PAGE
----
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Why CurateReynolda? Our staff carefully sort and select (“curate”) content daily to find the most interesting stories to share on our CurateReynolda blog. Follow for behind-the-scenes peeks, insider perspectives, and curious observations from the staff of the Museum.


By Phil Archer, Director of Public Programs | @LearnReynolda

Landscape architects are always being told to “garden as if you will live forever.” They must imagine how their completed designs will grow and decay, through wet seasons and dry, through periods of careful tending and careless, and plan today for the joyful contemplation of a visitor one hundred years hence, whose steps will be shaded by the long-stretching limbs of the seedling leaning feebly today against a supporting stake.

The biennial Restoring Southern Gardens and Landscapes Conference celebrates the preservation of natural sites providing pleasure, sustenance, and inspiration to the people of the South -- past, present, and future. Founded in 1979, the conference will be presented at Old Salem Museums and Gardens on October 1-3, 2015. Co-sponsored by Old Salem, the Southern Garden History Society, and Reynolda House, this year’s conference will explore prominent themes in the Southern landscape of our time: Seed Saving and Heirloom Gardening; Pen, Brush & Lens: Art in the Garden; The African American Landscape & Garden; or Restoring the Early 20th-Century Southern Landscape.. You can register here for the entire conference, or choose individual sessions that interest you: There will be opportunities to tour beautiful gardens of Old Salem and Reynolda, enjoy music on Old Salem’s Tannenberg organ, savor a traditional African American dinner on the grounds of St. Philips Church, and even help to plant heirloom Southern apple trees in the historic Vogler lot in Old Salem.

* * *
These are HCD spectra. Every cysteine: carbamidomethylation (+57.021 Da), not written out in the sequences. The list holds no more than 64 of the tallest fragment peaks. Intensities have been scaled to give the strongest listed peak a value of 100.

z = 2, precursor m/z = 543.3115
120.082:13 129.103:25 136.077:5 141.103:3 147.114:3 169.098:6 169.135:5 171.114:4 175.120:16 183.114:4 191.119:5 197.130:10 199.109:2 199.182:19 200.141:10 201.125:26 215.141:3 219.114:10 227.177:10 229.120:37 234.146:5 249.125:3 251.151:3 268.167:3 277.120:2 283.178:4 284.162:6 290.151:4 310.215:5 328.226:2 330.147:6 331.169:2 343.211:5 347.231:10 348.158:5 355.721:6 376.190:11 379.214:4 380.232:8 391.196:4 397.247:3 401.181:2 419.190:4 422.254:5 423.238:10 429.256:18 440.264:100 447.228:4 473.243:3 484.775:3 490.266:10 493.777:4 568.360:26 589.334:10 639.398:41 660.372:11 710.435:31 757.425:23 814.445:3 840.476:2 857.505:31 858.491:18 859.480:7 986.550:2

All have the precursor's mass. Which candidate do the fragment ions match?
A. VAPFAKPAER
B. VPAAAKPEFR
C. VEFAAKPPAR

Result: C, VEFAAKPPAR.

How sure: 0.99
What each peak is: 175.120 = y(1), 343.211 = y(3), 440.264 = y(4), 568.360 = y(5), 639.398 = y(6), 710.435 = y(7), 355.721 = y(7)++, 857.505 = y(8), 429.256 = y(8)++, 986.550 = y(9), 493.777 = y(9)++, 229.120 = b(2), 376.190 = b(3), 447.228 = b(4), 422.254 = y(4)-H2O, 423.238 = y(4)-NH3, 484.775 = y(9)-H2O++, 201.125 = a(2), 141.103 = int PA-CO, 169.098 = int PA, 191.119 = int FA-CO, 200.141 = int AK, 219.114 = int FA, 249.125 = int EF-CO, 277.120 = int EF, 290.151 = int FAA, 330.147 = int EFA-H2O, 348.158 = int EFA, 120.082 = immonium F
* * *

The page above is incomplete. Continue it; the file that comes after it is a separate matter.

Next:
A few picks for the conference:

  • Garden historian Judith Tankard’s talk about Ellen Biddle Shipman, one of America’s greatest designers and the artist behind gardens created for the Fords, DuPonts, and Haneses of Winston-Salem;
  • Michael Twitty, culinary historian of African and African American foodways, on reconstructing gardens of the enslaved. He is the only historian I’ve witnessed prepare a complete vegetable stew while giving a complex and entertaining talk about the origins and cultural evolution of Southern foods and dishes;
  • A talk about Flora Ann Bynum, founder of the landscape conference. Peggy Cornett, curator of plants at Monticello, will talk about Bynum’s role as chair of the Old Salem Landscape Restoration Committee for 30 years. Flora Ann Bynum’s horticultural research was instrumental in the restoration of Old Salem's landscape and her vision and energy contributed to the restorations of landscapes throughout the South.
  • The opening day of Reynolda House’s exhibition The Artist’s Garden: American Impressionism and the Garden Movement, 1887-1920. This was the time when the artistic revolution of French Impressionism coincided with a renaissance of gardening in the United States. Among the glories of the Garden Movement are the Reynolda Estate, the landscape designs of Beatrix Farrand and Ellen Biddle Shipman (including several celebrated gardens in Winston-Salem), and this collection of paintings from the Pennsylvania Academy of Fine Arts. In these paintings “the earth laughs in flowers,” and those bright colors and textures live as brightly in 2015 as when they were painted over a century ago.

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